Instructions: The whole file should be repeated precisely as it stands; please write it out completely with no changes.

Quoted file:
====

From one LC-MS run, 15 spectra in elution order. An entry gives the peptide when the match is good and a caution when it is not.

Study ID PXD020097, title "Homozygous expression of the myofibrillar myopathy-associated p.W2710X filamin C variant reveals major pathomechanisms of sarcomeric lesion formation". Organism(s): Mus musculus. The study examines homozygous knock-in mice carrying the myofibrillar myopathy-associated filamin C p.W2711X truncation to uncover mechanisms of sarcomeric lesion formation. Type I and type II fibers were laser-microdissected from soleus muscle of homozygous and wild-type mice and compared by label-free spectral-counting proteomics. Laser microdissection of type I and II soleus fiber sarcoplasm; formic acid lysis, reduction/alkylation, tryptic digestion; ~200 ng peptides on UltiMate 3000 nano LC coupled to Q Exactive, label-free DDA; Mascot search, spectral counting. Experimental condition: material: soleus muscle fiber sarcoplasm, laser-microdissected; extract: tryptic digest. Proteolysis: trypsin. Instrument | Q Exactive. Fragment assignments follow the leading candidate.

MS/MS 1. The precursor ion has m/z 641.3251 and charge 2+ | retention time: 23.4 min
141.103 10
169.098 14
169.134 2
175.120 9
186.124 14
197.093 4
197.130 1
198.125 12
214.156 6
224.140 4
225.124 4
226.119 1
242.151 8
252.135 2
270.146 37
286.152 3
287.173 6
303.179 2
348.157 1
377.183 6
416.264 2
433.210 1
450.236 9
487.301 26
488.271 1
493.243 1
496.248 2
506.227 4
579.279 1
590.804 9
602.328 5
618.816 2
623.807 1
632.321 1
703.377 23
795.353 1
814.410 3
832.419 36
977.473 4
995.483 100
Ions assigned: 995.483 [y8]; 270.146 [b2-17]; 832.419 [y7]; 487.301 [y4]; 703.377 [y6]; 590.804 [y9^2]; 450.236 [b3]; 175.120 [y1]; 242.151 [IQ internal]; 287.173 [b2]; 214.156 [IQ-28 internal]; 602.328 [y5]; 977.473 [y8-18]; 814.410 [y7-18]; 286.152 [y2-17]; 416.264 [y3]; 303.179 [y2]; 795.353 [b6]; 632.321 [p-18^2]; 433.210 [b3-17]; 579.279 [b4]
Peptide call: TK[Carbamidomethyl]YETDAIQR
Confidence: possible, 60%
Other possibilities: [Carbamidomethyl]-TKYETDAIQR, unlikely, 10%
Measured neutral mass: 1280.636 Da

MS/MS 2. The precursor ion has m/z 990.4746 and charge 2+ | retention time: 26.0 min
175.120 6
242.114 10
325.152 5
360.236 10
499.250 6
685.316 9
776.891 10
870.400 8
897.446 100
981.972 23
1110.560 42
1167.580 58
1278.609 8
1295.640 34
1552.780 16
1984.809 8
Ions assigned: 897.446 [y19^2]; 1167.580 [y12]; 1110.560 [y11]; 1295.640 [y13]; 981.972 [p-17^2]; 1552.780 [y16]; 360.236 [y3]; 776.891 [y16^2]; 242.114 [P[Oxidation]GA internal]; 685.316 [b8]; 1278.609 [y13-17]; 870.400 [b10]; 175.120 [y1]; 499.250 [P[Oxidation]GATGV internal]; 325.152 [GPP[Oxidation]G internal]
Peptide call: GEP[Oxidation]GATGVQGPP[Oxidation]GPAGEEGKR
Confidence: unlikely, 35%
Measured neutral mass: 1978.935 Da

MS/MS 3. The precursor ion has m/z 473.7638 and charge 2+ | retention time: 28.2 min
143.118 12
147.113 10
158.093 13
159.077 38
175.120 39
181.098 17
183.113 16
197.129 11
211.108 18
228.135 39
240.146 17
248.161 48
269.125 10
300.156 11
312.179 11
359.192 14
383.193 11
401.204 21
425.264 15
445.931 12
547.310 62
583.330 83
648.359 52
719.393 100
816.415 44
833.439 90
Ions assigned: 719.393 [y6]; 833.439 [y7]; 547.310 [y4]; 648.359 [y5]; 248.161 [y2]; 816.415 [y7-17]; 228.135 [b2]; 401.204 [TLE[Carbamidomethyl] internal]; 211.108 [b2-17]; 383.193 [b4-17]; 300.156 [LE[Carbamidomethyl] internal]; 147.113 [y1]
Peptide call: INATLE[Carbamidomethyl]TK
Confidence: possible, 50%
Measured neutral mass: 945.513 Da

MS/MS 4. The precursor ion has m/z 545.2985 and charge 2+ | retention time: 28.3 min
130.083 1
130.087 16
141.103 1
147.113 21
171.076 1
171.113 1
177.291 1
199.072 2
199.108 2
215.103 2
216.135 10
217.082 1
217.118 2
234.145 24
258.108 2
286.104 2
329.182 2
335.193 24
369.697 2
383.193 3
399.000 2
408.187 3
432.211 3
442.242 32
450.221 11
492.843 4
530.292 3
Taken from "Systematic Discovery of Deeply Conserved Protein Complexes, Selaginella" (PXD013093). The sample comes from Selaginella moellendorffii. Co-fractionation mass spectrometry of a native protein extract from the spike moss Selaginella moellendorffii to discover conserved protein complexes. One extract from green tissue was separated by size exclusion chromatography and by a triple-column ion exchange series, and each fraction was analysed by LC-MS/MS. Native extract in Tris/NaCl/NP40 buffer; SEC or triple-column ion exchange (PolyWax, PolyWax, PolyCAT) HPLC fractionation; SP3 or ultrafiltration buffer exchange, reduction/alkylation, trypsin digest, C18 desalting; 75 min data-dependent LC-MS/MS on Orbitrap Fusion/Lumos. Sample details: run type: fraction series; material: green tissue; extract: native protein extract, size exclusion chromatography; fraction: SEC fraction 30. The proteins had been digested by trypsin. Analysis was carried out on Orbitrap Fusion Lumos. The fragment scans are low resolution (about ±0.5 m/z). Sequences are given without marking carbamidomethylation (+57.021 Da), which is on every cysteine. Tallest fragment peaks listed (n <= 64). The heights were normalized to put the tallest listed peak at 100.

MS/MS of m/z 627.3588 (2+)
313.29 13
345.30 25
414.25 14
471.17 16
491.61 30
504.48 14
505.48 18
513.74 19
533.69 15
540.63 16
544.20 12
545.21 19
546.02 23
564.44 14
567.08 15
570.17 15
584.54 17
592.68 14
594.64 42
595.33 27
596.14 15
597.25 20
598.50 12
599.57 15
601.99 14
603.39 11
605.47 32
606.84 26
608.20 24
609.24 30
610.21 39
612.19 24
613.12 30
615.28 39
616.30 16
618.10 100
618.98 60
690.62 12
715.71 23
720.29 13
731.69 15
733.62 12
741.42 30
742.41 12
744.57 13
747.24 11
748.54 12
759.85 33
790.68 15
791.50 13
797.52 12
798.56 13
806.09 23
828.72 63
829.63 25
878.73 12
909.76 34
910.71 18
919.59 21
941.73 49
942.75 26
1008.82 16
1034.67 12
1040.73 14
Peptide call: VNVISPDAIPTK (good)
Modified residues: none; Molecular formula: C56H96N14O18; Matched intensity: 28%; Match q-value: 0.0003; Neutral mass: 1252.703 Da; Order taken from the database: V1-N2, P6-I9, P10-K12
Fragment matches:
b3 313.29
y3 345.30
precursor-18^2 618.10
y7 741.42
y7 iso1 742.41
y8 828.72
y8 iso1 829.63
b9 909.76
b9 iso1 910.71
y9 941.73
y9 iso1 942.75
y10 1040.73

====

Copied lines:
From one LC-MS run, 15 spectra in elution order. An entry gives the peptide when the match is good and a caution when it is not.

Study ID PXD020097, title "Homozygous expression of the myofibrillar myopathy-associated p.W2710X filamin C variant reveals major pathomechanisms of sarcomeric lesion formation". Organism(s): Mus musculus. The study examines homozygous knock-in mice carrying the myofibrillar myopathy-associated filamin C p.W2711X truncation to uncover mechanisms of sarcomeric lesion formation. Type I and type II fibers were laser-microdissected from soleus muscle of homozygous and wild-type mice and compared by label-free spectral-counting proteomics. Laser microdissection of type I and II soleus fiber sarcoplasm; formic acid lysis, reduction/alkylation, tryptic digestion; ~200 ng peptides on UltiMate 3000 nano LC coupled to Q Exactive, label-free DDA; Mascot search, spectral counting. Experimental condition: material: soleus muscle fiber sarcoplasm, laser-microdissected; extract: tryptic digest. Proteolysis: trypsin. Instrument | Q Exactive. Fragment assignments follow the leading candidate.

MS/MS 1. The precursor ion has m/z 641.3251 and charge 2+ | retention time: 23.4 min
141.103 10
169.098 14
169.134 2
175.120 9
186.124 14
197.093 4
197.130 1
198.125 12
214.156 6
224.140 4
225.124 4
226.119 1
242.151 8
252.135 2
270.146 37
286.152 3
287.173 6
303.179 2
348.157 1
377.183 6
416.264 2
433.210 1
450.236 9
487.301 26
488.271 1
493.243 1
496.248 2
506.227 4
579.279 1
590.804 9
602.328 5
618.816 2
623.807 1
632.321 1
703.377 23
795.353 1
814.410 3
832.419 36
977.473 4
995.483 100
Ions assigned: 995.483 [y8]; 270.146 [b2-17]; 832.419 [y7]; 487.301 [y4]; 703.377 [y6]; 590.804 [y9^2]; 450.236 [b3]; 175.120 [y1]; 242.151 [IQ internal]; 287.173 [b2]; 214.156 [IQ-28 internal]; 602.328 [y5]; 977.473 [y8-18]; 814.410 [y7-18]; 286.152 [y2-17]; 416.264 [y3]; 303.179 [y2]; 795.353 [b6]; 632.321 [p-18^2]; 433.210 [b3-17]; 579.279 [b4]
Peptide call: TK[Carbamidomethyl]YETDAIQR
Confidence: possible, 60%
Other possibilities: [Carbamidomethyl]-TKYETDAIQR, unlikely, 10%
Measured neutral mass: 1280.636 Da

MS/MS 2. The precursor ion has m/z 990.4746 and charge 2+ | retention time: 26.0 min
175.120 6
242.114 10
325.152 5
360.236 10
499.250 6
685.316 9
776.891 10
870.400 8
897.446 100
981.972 23
1110.560 42
1167.580 58
1278.609 8
1295.640 34
1552.780 16
1984.809 8
Ions assigned: 897.446 [y19^2]; 1167.580 [y12]; 1110.560 [y11]; 1295.640 [y13]; 981.972 [p-17^2]; 1552.780 [y16]; 360.236 [y3]; 776.891 [y16^2]; 242.114 [P[Oxidation]GA internal]; 685.316 [b8]; 1278.609 [y13-17]; 870.400 [b10]; 175.120 [y1]; 499.250 [P[Oxidation]GATGV internal]; 325.152 [GPP[Oxidation]G internal]
Peptide call: GEP[Oxidation]GATGVQGPP[Oxidation]GPAGEEGKR
Confidence: unlikely, 35%
Measured neutral mass: 1978.935 Da

MS/MS 3. The precursor ion has m/z 473.7638 and charge 2+ | retention time: 28.2 min
143.118 12
147.113 10
158.093 13
159.077 38
175.120 39
181.098 17
183.113 16
197.129 11
211.108 18
228.135 39
240.146 17
248.161 48
269.125 10
300.156 11
312.179 11
359.192 14
383.193 11
401.204 21
425.264 15
445.931 12
547.310 62
583.330 83
648.359 52
719.393 100
816.415 44
833.439 90
Ions assigned: 719.393 [y6]; 833.439 [y7]; 547.310 [y4]; 648.359 [y5]; 248.161 [y2]; 816.415 [y7-17]; 228.135 [b2]; 401.204 [TLE[Carbamidomethyl] internal]; 211.108 [b2-17]; 383.193 [b4-17]; 300.156 [LE[Carbamidomethyl] internal]; 147.113 [y1]
Peptide call: INATLE[Carbamidomethyl]TK
Confidence: possible, 50%
Measured neutral mass: 945.513 Da

MS/MS 4. The precursor ion has m/z 545.2985 and charge 2+ | retention time: 28.3 min
130.083 1
130.087 16
141.103 1
147.113 21
171.076 1
171.113 1
177.291 1
199.072 2
199.108 2
215.103 2
216.135 10
217.082 1
217.118 2
234.145 24
258.108 2
286.104 2
329.182 2
335.193 24
369.697 2
383.193 3
399.000 2
408.187 3
432.211 3
442.242 32
450.221 11
492.843 4
530.292 3
Taken from "Systematic Discovery of Deeply Conserved Protein Complexes, Selaginella" (PXD013093). The sample comes from Selaginella moellendorffii. Co-fractionation mass spectrometry of a native protein extract from the spike moss Selaginella moellendorffii to discover conserved protein complexes. One extract from green tissue was separated by size exclusion chromatography and by a triple-column ion exchange series, and each fraction was analysed by LC-MS/MS. Native extract in Tris/NaCl/NP40 buffer; SEC or triple-column ion exchange (PolyWax, PolyWax, PolyCAT) HPLC fractionation; SP3 or ultrafiltration buffer exchange, reduction/alkylation, trypsin digest, C18 desalting; 75 min data-dependent LC-MS/MS on Orbitrap Fusion/Lumos. Sample details: run type: fraction series; material: green tissue; extract: native protein extract, size exclusion chromatography; fraction: SEC fraction 30. The proteins had been digested by trypsin. Analysis was carried out on Orbitrap Fusion Lumos. The fragment scans are low resolution (about ±0.5 m/z). Sequences are given without marking carbamidomethylation (+57.021 Da), which is on every cysteine. Tallest fragment peaks listed (n <= 64). The heights were normalized to put the tallest listed peak at 100.

MS/MS of m/z 627.3588 (2+)
313.29 13
345.30 25
414.25 14
471.17 16
491.61 30
504.48 14
505.48 18
513.74 19
533.69 15
540.63 16
544.20 12
545.21 19
546.02 23
564.44 14
567.08 15
570.17 15
584.54 17
592.68 14
594.64 42
595.33 27
596.14 15
597.25 20
598.50 12
599.57 15
601.99 14
603.39 11
605.47 32
606.84 26
608.20 24
609.24 30
610.21 39
612.19 24
613.12 30
615.28 39
616.30 16
618.10 100
618.98 60
690.62 12
715.71 23
720.29 13
731.69 15
733.62 12
741.42 30
742.41 12
744.57 13
747.24 11
748.54 12
759.85 33
790.68 15
791.50 13
797.52 12
798.56 13
806.09 23
828.72 63
829.63 25
878.73 12
909.76 34
910.71 18
919.59 21
941.73 49
942.75 26
1008.82 16
1034.67 12
1040.73 14
Peptide call: VNVISPDAIPTK (good)
Modified residues: none; Molecular formula: C56H96N14O18; Matched intensity: 28%; Match q-value: 0.0003; Neutral mass: 1252.703 Da; Order taken from the database: V1-N2, P6-I9, P10-K12
Fragment matches:
b3 313.29
y3 345.30
precursor-18^2 618.10
y7 741.42
y7 iso1 742.41
y8 828.72
y8 iso1 829.63
b9 909.76
b9 iso1 910.71
y9 941.73
y9 iso1 942.75
y10 1040.73